That's enough for now...cheers,

Monday, 12 October 2015

First Annual Cold Turkey Plunge

I hope all you Canadians out there survived your over-indulgence of turkey this long Thanksgiving weekend. We did!

Just for fun, and mostly for our friends who have heard enough about passive house and long for something more fun to read about here on the blog, this one is for you.

Ras has decided that the Thanksgiving tradition here at Turtle Falls should be as invigorating as it is crazy. So she initiated the Cold Turkey Plunge. And believe it or not she was able to recruit four other keeners to join her. Here they are...

The brave ones...2 nephews, a sister, a sister-in-law, and Ras

Now let me explain why I am not in the picture. Someone had to take pictures. And since I actually have a degree in photographic arts, who better to take the photos? It matters not that my sister takes way better photographs than I do even though she doesn't have the 4 years of training under her camera belt as I do. It matters not that the water temperature was a seriously shivering 15°C (59°F). Someone had to document the First Annual Cold Turkey Plunge. Right?

Ok, the truth is...I'm a big wimp! Cold is not my cup of tea. 'Nuf said.

So here it is, as best I could do with only an iPhone for a camera in a 14' boat on a blustery day in front of the Turtle Falls dock...

Note how the instigator of the event is the first one to hit the water.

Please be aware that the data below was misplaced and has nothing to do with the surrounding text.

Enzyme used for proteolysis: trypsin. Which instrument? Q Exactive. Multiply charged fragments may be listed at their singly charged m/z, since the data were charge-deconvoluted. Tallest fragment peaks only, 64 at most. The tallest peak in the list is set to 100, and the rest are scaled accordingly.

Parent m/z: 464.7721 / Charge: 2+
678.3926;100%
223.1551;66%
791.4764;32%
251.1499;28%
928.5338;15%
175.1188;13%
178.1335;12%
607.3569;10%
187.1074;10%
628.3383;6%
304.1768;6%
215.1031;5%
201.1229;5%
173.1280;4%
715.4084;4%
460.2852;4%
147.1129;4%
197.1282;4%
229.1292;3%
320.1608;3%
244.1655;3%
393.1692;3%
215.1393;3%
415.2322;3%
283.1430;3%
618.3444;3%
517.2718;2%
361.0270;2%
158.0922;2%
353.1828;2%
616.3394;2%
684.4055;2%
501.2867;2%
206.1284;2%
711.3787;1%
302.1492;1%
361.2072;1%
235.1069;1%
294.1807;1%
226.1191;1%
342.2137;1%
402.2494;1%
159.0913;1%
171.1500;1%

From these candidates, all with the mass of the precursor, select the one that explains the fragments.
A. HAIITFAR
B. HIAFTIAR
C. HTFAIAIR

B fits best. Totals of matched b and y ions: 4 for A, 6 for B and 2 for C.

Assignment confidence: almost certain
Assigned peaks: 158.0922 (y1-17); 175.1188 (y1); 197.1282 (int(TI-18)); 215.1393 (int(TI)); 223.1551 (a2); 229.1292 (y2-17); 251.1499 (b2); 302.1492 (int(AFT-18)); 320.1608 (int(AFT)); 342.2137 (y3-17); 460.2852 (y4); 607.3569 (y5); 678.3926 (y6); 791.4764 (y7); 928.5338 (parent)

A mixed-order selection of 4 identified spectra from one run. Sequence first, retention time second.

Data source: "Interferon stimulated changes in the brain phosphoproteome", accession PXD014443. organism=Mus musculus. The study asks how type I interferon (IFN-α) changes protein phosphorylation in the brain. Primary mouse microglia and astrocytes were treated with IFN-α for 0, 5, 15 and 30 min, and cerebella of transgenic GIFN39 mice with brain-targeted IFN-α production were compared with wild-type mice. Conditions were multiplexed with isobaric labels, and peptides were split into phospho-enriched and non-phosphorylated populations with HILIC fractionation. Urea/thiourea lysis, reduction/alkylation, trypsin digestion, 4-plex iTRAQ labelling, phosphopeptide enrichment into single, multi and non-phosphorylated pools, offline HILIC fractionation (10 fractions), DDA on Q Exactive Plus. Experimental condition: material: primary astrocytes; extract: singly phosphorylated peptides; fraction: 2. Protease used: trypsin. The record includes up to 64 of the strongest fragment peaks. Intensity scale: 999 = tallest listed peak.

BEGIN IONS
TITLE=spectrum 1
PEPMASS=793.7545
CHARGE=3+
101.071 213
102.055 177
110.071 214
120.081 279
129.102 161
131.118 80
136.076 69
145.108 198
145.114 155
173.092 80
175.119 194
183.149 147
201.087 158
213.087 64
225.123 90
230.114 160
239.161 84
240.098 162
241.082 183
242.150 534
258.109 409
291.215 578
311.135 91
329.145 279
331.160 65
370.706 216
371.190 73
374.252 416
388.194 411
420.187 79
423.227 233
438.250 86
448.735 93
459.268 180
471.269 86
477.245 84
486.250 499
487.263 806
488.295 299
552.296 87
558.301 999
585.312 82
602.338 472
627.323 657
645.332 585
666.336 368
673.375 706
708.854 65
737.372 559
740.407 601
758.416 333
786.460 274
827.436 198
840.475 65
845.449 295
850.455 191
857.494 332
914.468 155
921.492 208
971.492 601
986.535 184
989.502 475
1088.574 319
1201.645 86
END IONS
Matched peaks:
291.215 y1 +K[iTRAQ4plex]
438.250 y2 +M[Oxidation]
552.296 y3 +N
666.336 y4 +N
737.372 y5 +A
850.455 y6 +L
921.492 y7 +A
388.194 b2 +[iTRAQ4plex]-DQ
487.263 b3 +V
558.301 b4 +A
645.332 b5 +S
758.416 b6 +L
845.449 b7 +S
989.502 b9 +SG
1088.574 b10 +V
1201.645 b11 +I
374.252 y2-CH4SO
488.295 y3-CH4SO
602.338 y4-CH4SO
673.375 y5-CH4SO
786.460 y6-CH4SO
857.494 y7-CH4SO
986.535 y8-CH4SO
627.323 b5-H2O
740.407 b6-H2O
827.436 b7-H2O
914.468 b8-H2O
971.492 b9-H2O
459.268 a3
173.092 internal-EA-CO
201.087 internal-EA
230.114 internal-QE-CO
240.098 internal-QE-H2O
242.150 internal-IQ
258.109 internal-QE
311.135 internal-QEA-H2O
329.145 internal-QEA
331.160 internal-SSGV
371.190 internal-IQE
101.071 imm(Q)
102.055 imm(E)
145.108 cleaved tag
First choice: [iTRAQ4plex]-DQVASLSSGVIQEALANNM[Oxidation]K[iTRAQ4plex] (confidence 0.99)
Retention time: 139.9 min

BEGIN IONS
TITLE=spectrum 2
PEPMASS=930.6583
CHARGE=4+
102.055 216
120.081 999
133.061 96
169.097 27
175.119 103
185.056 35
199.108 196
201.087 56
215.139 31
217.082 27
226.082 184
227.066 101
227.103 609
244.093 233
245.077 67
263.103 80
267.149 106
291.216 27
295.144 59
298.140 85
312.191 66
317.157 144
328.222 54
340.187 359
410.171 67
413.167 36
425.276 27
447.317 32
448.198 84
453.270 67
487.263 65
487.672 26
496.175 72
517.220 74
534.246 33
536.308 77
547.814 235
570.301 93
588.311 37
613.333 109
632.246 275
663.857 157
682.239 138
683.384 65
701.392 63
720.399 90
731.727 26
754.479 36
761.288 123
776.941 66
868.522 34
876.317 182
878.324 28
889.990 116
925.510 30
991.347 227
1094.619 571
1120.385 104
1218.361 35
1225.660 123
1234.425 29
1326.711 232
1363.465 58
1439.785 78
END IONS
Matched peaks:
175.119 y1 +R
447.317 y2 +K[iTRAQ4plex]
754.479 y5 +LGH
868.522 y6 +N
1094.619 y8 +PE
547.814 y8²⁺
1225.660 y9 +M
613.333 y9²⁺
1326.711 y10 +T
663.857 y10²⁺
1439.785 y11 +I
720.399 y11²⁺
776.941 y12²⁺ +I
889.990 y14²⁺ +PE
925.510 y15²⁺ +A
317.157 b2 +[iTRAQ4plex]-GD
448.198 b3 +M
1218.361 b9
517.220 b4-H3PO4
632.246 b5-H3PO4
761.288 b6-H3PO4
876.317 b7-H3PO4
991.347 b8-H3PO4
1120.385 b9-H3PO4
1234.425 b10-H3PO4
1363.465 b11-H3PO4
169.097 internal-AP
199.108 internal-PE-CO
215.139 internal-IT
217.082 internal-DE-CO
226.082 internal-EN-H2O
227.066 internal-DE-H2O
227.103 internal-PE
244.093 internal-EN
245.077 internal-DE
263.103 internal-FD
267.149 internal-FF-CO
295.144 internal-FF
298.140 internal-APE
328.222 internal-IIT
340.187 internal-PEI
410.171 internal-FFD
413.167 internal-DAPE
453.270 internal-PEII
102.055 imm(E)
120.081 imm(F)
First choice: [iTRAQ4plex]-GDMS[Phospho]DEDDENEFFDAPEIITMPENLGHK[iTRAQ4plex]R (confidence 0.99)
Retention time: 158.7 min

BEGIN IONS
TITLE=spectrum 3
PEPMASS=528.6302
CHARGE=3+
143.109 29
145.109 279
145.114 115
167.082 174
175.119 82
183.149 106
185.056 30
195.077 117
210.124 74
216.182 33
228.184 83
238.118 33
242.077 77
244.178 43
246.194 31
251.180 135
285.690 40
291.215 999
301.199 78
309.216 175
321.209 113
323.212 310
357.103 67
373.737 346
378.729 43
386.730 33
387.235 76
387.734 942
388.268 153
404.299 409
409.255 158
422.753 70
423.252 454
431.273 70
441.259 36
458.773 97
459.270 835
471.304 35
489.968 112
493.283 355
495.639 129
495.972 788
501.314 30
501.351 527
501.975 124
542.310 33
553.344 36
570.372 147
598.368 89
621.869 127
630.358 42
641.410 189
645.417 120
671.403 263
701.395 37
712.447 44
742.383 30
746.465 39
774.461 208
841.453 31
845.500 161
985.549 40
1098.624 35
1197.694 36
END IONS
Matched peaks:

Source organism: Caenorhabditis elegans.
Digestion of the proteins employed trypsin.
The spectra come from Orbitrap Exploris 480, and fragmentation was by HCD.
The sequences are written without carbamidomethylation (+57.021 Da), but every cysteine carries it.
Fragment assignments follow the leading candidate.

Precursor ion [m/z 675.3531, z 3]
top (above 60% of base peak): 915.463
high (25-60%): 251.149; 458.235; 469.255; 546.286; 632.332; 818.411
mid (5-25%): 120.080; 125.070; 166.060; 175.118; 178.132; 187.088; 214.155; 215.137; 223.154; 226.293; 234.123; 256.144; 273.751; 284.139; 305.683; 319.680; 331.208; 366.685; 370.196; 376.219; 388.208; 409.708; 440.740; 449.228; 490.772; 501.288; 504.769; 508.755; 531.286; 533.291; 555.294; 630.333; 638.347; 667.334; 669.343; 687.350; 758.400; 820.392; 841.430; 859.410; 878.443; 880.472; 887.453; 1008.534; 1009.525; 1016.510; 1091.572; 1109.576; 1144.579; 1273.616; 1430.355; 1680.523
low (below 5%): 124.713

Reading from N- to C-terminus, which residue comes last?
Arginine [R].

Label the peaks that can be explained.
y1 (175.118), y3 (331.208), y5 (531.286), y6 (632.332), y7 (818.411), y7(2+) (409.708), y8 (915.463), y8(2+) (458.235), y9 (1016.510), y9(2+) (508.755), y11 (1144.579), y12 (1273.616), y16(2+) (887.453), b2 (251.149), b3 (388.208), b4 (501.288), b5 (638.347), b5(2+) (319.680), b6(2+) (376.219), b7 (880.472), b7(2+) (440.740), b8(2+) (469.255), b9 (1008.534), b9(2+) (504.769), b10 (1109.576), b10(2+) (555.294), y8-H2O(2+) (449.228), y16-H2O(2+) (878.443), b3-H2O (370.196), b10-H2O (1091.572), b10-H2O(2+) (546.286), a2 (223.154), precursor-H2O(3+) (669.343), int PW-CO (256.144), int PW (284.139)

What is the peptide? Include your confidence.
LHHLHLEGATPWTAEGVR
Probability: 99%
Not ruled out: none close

Note the passel of paparazzi shooting from behind.
Oh...that has got to be cold.
I'd say by the look on Ras's face's cold.

I've never seen so much clambering to be the first to get to the ladder. Note the nephew with the casted arm up in the air. Everyone blew past the poor dude trying to get out as fast as humanly possible. From the boat I kept wondering when someone was going to assist the one-armed lad out of the water. His mother finally offered a somewhat numbed helping hand.

The yelping was pretty impressive too. Our apologies to the neighbors if the commotion interrupted your peaceful Thanksgiving dinners.

I do have a little something-something for the readers that visit my blog strictly for passive house stuff. A product endorsement. In the cropped photo below, look at the cast protector on the arm of tall nephew. I said "the cast protector" people...eyes right. Eyes right!

No you have not been redirected to www.hot_1-armed_guys(dot)com